About the Brechner Center

"The Brechner Center is an invaluable, hands-on resource not only for working journalists -- but for future journalists, as well. For my journalism courses at the University of Miami, I copy large sections of Brechner's A Citizen's Guide to Government in the Sunshine for students, and heavily cite the Guide's contents while lecturing on the importance of Florida's Public Records Law."

Ronnie Greene,
Veteran investigative reporter & Urban Affairs Editor, The Miami Herald
Adjunct Professor of Journalism, University of Miami

FREQUENTLY ASKED QUESTIONS

Public Records

1. What is the Public Records Law?

2. Do I have the right to look at public records?

3. Which agencies’ records are open to the public?

4. Do I have a right to view computerized records?

5. Are there exemptions to the Public Records Law?

6. Which government bodies are subject to the Public Records Law?

7. How can I get access to Public Records?

8. What if a portion of the material requested in a public record is exempt from disclosure?

9. Can I be charged for a public record?

10. Where can I find a sample Public Records Request letter?

 

1. What is the Public Records Law?
The Public Records Law is outlined in Chapter 119 of the Florida Statutes. This companion to the Sunshine Law requires that all governmental records be open for public inspection and copying unless these is a specific exemption approved by the state Legislature. The Public Records Law allows citizens to look at reports of crime in their areas or the professional backgrounds of the people teaching their children. Citizens can evaluate how much is being spent on emergency services at the local public hospital or how much state employees are getting paid. In addition to being able to attend government meetings and review public records, citizens may attend most judicial proceedings in Florida and review many of the documents that are filed in court proceedings. State and federal courts have ruled that criminal and civil trials and hearings generally should be open to the public, along with any documents that are filed and transcripts of those proceedings.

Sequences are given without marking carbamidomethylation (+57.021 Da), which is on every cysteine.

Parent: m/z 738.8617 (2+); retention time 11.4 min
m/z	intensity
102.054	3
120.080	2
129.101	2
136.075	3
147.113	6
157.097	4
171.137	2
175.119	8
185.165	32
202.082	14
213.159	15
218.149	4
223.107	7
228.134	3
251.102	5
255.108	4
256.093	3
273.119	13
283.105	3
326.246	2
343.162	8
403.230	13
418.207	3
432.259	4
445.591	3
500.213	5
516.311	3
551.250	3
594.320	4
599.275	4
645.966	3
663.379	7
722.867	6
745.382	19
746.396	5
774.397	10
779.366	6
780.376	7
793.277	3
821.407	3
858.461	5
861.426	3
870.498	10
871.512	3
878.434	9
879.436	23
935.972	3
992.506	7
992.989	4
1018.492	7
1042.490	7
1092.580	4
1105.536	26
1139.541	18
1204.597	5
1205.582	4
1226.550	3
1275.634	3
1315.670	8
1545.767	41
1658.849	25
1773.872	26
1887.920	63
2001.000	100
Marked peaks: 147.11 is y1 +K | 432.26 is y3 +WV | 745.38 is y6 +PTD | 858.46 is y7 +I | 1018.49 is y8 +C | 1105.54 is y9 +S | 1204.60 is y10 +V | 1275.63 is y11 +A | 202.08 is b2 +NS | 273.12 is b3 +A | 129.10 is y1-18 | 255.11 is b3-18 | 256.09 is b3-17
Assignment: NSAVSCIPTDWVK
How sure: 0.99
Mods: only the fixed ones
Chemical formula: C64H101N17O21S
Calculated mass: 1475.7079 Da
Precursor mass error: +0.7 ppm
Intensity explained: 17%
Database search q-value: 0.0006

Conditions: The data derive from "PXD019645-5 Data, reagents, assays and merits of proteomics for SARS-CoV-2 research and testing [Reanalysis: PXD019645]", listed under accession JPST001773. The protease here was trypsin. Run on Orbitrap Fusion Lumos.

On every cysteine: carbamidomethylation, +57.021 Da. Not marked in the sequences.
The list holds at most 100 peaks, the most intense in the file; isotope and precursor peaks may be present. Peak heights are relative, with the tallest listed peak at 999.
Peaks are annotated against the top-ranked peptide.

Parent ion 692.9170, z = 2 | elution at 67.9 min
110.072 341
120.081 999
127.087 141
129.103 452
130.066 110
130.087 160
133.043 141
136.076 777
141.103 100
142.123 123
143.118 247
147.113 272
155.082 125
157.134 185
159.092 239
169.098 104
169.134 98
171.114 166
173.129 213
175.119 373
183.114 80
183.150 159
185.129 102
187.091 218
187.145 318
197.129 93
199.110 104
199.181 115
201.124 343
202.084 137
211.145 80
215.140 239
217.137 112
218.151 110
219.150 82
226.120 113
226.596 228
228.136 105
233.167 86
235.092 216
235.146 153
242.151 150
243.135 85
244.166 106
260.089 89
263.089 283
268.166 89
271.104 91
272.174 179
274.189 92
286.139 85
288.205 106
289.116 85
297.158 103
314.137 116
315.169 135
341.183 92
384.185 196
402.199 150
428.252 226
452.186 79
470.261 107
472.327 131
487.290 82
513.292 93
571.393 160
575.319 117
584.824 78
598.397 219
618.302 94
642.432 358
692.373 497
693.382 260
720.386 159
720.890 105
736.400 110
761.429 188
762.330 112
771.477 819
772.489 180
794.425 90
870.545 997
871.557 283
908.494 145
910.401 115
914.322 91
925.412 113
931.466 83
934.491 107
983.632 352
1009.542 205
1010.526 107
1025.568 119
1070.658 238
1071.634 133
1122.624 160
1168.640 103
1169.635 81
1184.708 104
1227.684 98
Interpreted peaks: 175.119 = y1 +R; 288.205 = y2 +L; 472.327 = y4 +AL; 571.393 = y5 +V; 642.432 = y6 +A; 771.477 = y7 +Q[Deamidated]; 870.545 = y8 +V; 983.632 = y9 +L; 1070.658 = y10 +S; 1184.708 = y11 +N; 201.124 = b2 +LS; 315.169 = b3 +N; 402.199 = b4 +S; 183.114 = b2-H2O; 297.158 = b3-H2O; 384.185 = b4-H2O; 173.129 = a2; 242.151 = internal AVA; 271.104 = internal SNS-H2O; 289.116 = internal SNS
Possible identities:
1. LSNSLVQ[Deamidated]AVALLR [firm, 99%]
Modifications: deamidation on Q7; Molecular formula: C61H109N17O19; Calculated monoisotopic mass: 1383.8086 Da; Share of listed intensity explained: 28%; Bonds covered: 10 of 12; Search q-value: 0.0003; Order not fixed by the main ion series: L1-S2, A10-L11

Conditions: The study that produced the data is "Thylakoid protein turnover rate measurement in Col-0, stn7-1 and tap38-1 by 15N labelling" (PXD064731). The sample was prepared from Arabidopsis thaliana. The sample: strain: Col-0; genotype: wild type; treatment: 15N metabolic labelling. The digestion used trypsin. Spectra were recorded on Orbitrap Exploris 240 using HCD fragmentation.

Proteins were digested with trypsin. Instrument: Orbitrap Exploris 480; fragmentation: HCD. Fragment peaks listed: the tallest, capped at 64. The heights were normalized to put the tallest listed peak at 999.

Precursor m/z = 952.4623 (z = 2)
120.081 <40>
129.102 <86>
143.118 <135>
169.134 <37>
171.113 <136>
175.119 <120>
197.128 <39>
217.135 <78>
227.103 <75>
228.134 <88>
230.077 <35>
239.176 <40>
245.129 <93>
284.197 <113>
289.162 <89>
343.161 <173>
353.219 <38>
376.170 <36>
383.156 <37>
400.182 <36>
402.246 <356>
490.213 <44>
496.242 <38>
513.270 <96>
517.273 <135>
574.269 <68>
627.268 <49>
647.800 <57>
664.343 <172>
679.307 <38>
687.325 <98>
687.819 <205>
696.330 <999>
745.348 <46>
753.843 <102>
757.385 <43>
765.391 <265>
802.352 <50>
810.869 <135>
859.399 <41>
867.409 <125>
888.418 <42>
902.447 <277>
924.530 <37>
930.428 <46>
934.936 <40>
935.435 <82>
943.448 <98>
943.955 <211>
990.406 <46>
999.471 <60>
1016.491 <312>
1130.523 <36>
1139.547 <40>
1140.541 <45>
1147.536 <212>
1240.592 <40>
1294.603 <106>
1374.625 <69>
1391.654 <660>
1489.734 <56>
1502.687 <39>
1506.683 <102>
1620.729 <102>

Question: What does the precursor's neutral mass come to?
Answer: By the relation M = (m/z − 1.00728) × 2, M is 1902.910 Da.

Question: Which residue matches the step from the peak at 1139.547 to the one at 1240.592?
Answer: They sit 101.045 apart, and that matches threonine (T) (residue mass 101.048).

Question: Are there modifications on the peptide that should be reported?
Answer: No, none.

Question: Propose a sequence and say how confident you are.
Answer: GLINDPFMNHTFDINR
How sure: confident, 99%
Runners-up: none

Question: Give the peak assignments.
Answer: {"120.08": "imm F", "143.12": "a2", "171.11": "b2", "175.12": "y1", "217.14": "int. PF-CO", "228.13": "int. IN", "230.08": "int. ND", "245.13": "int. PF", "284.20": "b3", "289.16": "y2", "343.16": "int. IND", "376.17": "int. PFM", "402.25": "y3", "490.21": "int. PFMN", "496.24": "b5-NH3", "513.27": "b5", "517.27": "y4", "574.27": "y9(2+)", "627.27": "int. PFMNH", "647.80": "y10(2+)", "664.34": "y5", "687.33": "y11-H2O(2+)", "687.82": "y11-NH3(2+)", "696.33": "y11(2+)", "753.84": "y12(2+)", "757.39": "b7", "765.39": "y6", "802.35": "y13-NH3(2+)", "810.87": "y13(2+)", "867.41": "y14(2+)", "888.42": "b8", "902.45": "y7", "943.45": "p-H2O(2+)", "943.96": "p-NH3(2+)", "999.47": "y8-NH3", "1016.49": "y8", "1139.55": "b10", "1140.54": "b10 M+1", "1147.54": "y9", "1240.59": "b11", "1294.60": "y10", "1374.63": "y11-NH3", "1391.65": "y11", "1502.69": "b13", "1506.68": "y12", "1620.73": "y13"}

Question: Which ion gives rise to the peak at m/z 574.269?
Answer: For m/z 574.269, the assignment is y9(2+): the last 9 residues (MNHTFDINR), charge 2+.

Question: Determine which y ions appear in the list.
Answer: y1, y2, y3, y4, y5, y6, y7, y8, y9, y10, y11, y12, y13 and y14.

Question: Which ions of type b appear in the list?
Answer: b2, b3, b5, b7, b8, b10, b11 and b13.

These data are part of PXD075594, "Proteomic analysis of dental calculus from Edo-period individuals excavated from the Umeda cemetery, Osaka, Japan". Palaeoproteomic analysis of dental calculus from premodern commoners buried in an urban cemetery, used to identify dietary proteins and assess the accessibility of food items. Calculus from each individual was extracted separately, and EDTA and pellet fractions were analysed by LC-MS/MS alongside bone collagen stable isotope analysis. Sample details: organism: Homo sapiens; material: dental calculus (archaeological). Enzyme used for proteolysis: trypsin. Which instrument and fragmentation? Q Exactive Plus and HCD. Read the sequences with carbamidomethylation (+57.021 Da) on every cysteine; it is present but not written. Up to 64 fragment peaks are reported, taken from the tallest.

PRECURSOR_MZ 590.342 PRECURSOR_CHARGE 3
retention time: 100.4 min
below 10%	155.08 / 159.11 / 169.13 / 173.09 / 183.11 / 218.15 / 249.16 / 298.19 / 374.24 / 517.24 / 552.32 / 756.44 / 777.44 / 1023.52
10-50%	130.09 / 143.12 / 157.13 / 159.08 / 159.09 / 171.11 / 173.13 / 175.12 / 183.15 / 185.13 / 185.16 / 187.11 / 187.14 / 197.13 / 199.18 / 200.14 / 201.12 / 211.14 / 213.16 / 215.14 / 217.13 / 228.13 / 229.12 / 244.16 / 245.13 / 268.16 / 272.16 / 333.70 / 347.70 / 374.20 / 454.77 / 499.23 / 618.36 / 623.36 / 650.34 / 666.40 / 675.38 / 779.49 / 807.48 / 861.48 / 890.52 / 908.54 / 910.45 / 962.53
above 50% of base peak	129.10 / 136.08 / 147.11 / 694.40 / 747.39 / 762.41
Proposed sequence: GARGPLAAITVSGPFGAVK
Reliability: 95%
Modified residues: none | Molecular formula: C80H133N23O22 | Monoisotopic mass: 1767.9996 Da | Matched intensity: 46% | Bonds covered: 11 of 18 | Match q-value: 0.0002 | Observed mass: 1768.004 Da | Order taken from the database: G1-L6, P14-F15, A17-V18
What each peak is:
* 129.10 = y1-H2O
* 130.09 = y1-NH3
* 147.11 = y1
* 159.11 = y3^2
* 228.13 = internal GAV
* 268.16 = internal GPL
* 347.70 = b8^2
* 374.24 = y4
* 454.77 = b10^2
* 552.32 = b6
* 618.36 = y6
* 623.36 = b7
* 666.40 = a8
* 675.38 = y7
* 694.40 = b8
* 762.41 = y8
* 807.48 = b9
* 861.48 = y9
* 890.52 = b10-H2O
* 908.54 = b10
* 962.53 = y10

• View the Florida regulations on records management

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2. Do I have the right to look at public records?
The Florida Public Records Law is outlined in Chapter 119 of the Florida Statutes and gives the public access to public records. Public records are defined as “all documents, papers, letters, maps, books, tapes, photographs, films, sound recordings, data processing software or other material, regardless of the physical form, characteristics, or means of transmission,” made or received in connection with government agency business. The Florida Supreme Court has interpreted this definition to encompass all material prepared to “perpetuate, communicate or formalize knowledge.”
Florida Public Records Law, Chapter 119 of the Florida Statutes
The Report of the Florida Supreme Court on Public Records
Florida Constitution chapter on privacy and public records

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3. Which agencies’ records are open to the public?
When officials circulate material for review, comment or information, the material is a public record. Records of advisory bodies, private organizations or independent contractors acting as agents of government agencies are public unless covered by a specific exemption.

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4. Do I have a right to view computerized records?